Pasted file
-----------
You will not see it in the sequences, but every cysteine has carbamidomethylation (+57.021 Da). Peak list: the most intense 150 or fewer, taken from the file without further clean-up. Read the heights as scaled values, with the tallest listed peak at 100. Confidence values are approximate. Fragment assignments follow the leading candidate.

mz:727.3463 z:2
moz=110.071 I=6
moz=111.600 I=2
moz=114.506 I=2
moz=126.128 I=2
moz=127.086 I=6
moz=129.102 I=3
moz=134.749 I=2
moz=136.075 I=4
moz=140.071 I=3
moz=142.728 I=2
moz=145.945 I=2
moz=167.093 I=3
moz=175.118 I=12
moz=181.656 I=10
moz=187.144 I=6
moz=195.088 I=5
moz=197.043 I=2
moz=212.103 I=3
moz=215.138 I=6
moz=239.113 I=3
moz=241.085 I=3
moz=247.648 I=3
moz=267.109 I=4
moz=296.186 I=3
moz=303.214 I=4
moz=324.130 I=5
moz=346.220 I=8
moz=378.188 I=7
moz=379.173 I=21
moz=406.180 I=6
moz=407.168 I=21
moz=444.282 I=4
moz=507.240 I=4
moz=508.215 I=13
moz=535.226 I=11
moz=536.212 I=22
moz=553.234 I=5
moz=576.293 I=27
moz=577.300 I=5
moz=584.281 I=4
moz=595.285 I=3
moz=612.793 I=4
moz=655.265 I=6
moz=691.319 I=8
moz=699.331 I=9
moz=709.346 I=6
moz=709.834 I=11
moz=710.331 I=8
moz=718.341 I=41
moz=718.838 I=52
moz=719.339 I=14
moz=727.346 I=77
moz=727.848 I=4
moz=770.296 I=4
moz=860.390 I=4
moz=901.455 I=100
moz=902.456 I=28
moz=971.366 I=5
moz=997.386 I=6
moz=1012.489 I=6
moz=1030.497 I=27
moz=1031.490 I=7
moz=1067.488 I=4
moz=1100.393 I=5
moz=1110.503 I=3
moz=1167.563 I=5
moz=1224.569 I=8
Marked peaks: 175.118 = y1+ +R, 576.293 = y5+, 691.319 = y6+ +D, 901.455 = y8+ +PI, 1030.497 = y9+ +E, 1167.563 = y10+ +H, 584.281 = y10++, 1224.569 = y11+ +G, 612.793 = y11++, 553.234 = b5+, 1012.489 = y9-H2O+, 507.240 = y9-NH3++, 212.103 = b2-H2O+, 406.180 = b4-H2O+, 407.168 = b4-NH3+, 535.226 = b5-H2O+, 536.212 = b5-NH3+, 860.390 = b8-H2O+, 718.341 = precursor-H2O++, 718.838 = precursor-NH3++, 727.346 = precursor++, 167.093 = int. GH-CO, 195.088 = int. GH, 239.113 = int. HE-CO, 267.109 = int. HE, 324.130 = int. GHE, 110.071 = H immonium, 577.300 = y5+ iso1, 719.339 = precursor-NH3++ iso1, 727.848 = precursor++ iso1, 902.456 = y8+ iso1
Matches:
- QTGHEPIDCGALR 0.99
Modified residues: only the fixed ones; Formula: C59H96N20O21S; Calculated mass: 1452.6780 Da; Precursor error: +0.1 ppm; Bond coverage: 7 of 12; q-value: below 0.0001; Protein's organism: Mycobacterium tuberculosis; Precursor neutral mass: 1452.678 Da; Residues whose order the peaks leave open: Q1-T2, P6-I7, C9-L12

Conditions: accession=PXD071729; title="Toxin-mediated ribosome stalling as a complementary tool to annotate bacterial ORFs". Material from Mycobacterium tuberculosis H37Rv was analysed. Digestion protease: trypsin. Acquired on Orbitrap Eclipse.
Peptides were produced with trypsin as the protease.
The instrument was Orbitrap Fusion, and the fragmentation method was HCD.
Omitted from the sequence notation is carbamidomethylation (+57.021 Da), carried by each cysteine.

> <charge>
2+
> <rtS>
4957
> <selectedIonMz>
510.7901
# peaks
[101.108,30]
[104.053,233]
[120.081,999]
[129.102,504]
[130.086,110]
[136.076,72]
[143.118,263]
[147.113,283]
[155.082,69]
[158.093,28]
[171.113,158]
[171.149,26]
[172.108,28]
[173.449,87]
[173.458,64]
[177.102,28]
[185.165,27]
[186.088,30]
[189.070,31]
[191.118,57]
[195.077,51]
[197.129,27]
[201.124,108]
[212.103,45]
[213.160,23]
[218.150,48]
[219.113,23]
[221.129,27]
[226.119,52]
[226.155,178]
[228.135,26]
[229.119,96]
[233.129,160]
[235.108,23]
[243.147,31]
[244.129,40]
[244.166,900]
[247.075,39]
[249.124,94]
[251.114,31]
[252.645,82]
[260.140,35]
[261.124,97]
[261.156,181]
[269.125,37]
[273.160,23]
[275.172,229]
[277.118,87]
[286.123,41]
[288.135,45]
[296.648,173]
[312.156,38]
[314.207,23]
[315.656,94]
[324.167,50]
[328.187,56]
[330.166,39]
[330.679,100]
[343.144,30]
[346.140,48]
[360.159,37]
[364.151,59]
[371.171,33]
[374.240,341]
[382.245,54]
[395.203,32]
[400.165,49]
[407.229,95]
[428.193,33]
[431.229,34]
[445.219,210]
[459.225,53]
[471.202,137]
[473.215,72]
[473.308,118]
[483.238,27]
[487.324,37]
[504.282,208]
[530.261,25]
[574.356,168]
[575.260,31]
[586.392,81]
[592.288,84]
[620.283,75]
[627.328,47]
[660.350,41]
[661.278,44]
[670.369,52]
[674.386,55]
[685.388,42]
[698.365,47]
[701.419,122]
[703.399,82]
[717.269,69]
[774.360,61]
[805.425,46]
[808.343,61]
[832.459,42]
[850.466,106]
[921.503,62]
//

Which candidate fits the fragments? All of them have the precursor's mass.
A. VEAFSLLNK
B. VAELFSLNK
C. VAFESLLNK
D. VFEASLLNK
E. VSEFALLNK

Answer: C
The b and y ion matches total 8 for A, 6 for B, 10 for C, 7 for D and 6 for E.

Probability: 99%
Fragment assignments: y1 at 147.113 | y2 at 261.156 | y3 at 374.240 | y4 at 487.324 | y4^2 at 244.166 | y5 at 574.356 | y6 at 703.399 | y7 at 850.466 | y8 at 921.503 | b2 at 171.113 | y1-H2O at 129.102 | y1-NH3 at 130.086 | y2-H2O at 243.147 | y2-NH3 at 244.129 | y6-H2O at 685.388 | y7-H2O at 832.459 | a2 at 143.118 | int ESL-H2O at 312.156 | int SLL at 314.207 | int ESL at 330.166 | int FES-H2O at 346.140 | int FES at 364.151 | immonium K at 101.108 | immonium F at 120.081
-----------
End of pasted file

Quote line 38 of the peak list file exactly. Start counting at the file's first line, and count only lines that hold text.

moz=536.212 I=22